Some individuals with strong views on ethical investing want to go further than having a good score on ESG matters and knowledge that the investment manager is taking these things into account. They may wish to express a strong preference against various activities they dislike. If they have a discretionary portfolio then, of course, they can block investment where they wish. This may cost them performance if they avoid investment in areas that do well.

Charity issues

Charity Boards cannot express personal preferences in the same way but can direct against investment in areas that conflict with their charitable purpose. Some medical charities for example want to ban tobacco investment. Some green charities who are very concerned about climate change wish to ban investment in any producer of oil, gas and coal, however well run they may be or whatever journey they may be on to reduce their dependence on carbon fuels. Some religious charities want to ban investment in manufacturers of aggressive weapons of war. Trustees need to take advice to see how far they may go in limiting the investment pool they can draw on.

The EU approach will require investment managers to spell out what their policy is to integrate sustainability into their investment process and ensure good reporting of the ESG impact of the chosen investments. Ratings agencies are producing guides to company performance based on data which managers can use to choose their shares and report to their clients the results.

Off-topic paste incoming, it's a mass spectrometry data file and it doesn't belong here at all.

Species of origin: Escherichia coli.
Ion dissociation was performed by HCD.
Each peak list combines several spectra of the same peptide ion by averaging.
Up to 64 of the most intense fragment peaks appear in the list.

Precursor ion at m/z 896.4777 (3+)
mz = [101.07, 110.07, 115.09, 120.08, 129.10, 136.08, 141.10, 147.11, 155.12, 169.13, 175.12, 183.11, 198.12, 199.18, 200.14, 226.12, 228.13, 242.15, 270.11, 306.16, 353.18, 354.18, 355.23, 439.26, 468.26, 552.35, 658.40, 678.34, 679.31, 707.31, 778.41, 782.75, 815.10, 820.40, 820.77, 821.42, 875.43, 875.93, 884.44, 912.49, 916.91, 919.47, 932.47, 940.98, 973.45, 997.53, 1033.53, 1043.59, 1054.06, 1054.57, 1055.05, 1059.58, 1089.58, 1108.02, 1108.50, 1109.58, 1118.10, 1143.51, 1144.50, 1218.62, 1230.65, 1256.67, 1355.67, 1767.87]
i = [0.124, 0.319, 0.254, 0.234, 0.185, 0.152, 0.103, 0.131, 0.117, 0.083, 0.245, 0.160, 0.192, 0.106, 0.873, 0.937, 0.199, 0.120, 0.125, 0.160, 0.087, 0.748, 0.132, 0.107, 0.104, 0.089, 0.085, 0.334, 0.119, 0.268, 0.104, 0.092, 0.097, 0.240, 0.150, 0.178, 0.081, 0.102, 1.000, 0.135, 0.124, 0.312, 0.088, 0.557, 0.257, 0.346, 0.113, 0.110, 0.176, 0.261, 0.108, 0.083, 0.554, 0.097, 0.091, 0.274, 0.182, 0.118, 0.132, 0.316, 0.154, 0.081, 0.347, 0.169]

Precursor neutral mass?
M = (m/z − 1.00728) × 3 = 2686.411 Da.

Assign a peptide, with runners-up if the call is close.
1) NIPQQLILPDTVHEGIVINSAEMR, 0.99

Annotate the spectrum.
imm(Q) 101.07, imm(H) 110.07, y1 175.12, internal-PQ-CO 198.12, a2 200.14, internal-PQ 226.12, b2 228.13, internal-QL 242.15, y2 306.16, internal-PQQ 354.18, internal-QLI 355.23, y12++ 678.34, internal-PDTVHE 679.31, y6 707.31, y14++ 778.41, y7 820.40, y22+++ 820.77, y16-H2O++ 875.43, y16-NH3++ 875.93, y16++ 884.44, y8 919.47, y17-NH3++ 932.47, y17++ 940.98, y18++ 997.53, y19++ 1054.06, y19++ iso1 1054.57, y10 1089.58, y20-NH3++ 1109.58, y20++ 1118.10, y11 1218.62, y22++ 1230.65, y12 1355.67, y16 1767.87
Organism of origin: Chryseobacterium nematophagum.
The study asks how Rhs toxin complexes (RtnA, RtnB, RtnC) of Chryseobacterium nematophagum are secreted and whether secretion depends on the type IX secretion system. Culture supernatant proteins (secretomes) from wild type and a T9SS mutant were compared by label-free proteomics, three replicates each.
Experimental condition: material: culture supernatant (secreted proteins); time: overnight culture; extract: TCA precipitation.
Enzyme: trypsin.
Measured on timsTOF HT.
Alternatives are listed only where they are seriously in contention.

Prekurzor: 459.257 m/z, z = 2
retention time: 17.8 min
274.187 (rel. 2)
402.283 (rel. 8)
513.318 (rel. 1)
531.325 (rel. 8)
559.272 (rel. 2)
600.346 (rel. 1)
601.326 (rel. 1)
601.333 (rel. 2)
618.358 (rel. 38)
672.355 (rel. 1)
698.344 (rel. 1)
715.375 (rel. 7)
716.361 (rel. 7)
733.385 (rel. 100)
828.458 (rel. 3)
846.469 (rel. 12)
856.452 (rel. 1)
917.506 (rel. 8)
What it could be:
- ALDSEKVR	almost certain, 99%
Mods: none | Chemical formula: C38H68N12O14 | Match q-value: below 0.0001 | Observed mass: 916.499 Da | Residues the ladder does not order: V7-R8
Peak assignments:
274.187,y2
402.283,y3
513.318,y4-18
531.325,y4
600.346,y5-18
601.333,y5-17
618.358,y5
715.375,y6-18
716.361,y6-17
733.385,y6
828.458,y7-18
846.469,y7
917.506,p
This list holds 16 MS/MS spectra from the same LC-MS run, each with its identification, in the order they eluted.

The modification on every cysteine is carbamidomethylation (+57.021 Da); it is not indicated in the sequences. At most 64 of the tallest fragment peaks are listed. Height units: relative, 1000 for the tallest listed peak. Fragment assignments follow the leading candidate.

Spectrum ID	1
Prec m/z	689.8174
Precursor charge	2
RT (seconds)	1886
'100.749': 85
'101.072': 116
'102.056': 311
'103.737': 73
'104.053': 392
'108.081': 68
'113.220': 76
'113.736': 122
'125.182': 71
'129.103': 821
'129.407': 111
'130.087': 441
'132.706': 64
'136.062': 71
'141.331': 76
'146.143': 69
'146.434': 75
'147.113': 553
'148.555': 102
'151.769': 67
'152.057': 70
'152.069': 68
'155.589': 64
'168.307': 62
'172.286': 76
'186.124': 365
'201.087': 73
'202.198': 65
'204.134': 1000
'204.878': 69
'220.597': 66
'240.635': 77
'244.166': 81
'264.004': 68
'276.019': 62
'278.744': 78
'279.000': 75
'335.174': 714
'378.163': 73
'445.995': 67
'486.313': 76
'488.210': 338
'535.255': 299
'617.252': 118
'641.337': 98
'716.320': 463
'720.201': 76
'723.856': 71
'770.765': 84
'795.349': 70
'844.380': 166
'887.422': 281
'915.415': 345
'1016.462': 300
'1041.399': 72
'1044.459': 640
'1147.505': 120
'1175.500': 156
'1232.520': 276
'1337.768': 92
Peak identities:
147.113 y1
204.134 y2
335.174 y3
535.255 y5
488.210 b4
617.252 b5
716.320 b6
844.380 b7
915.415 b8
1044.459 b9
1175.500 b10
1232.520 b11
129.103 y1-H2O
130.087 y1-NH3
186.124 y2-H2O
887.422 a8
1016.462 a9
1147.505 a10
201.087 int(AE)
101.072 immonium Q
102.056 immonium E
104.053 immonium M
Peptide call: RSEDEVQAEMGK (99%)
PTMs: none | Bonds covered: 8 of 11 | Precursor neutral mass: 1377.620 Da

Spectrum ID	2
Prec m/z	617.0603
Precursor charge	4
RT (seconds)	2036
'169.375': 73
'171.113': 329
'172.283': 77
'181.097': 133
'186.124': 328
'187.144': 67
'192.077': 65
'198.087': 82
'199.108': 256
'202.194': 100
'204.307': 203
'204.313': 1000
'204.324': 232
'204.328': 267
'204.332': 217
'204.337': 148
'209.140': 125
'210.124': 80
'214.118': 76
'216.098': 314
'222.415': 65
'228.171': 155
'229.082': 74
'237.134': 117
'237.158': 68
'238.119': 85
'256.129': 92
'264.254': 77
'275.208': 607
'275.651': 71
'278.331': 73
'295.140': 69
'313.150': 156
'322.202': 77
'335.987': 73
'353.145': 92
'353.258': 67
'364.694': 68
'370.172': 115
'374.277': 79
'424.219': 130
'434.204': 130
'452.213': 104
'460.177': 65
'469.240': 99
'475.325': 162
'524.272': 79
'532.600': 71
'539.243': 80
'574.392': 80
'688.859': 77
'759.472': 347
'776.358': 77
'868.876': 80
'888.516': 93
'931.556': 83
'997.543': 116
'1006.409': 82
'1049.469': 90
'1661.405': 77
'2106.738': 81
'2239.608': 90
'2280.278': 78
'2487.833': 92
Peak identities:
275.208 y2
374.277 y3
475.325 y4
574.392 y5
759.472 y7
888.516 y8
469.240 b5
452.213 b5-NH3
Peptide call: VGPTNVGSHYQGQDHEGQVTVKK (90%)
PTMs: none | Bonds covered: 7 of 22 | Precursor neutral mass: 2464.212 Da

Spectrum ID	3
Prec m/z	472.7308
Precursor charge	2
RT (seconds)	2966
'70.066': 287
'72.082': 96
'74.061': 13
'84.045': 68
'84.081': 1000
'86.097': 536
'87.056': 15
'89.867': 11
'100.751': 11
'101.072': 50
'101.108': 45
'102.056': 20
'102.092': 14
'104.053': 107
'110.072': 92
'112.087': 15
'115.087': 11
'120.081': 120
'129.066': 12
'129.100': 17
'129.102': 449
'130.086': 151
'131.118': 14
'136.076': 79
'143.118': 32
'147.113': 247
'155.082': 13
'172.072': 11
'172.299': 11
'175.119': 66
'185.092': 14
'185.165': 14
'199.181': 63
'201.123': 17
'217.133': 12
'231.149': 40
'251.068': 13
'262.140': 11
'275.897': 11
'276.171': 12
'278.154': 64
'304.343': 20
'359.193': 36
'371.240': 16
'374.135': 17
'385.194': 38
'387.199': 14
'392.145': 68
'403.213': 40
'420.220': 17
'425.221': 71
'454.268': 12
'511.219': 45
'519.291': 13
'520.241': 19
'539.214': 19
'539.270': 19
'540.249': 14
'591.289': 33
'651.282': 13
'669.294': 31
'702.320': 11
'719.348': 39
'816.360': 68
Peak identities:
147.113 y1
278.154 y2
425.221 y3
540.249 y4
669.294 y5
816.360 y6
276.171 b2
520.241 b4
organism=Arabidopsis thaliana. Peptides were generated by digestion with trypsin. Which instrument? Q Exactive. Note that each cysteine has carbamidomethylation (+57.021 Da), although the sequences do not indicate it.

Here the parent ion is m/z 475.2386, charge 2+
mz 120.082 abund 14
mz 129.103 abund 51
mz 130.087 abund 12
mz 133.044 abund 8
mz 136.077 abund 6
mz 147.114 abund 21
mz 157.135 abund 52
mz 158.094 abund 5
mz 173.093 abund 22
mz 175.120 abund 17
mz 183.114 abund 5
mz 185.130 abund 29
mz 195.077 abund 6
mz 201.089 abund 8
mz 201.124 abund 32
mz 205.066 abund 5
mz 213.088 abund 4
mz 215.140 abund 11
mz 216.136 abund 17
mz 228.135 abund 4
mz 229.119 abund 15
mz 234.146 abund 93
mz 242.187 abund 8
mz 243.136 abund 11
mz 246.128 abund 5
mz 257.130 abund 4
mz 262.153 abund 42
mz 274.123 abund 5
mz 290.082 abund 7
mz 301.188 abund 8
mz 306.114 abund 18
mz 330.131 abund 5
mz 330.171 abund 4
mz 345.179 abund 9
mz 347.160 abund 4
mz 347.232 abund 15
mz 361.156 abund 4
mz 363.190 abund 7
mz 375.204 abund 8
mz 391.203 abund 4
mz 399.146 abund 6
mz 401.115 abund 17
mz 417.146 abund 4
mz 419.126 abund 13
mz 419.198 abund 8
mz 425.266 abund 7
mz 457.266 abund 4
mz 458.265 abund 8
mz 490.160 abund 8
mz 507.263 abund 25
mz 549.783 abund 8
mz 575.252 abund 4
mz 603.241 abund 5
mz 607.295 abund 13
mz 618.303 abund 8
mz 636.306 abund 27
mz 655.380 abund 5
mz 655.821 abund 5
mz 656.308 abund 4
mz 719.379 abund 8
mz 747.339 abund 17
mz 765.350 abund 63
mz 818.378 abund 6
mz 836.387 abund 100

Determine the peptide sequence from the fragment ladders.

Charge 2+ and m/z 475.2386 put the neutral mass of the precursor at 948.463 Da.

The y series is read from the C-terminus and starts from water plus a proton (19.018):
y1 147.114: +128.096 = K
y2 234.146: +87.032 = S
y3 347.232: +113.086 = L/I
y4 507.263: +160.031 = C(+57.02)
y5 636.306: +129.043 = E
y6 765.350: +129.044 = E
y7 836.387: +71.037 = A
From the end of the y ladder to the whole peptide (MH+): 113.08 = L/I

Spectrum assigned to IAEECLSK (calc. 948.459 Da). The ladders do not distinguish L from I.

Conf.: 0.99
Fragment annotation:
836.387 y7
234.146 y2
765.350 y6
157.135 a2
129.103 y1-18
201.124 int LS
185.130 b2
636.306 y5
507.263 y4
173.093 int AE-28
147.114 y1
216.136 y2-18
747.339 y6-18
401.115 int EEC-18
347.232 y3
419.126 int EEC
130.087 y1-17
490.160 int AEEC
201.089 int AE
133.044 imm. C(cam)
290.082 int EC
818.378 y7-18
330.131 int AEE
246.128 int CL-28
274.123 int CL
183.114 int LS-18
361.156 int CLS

It is likely as we go into the next year that more managers will want to show compliance and will wish to reflect some of the trends this is likely to encourage. The green or environmental part of this movement is anyway being boosted by public policy and the likelihood of a Biden win in the US. Investors are also very concerned about corruption and company management that cuts corners in everything from health and safety to employee relations, so managers need to consider the ‘S’ and ‘G’ as well as the ‘E’ seriously.

Companies scoring well on ESG have, in aggregate, gently outperformed this year and may continue to do so as we approach implementation time in Europe. This week, the EU Council took another step towards accelerating the EU’s progress to net-zero carbon. This will be a dominant influence on investments over the next few years, as carbon fuel-related investment is wound down and written off, and green investment is subsidised and expanded.

Nothing on this website should be construed as personal advice based on your circumstances. No news or research item is a personal recommendation to deal.

ESG investing more important than ever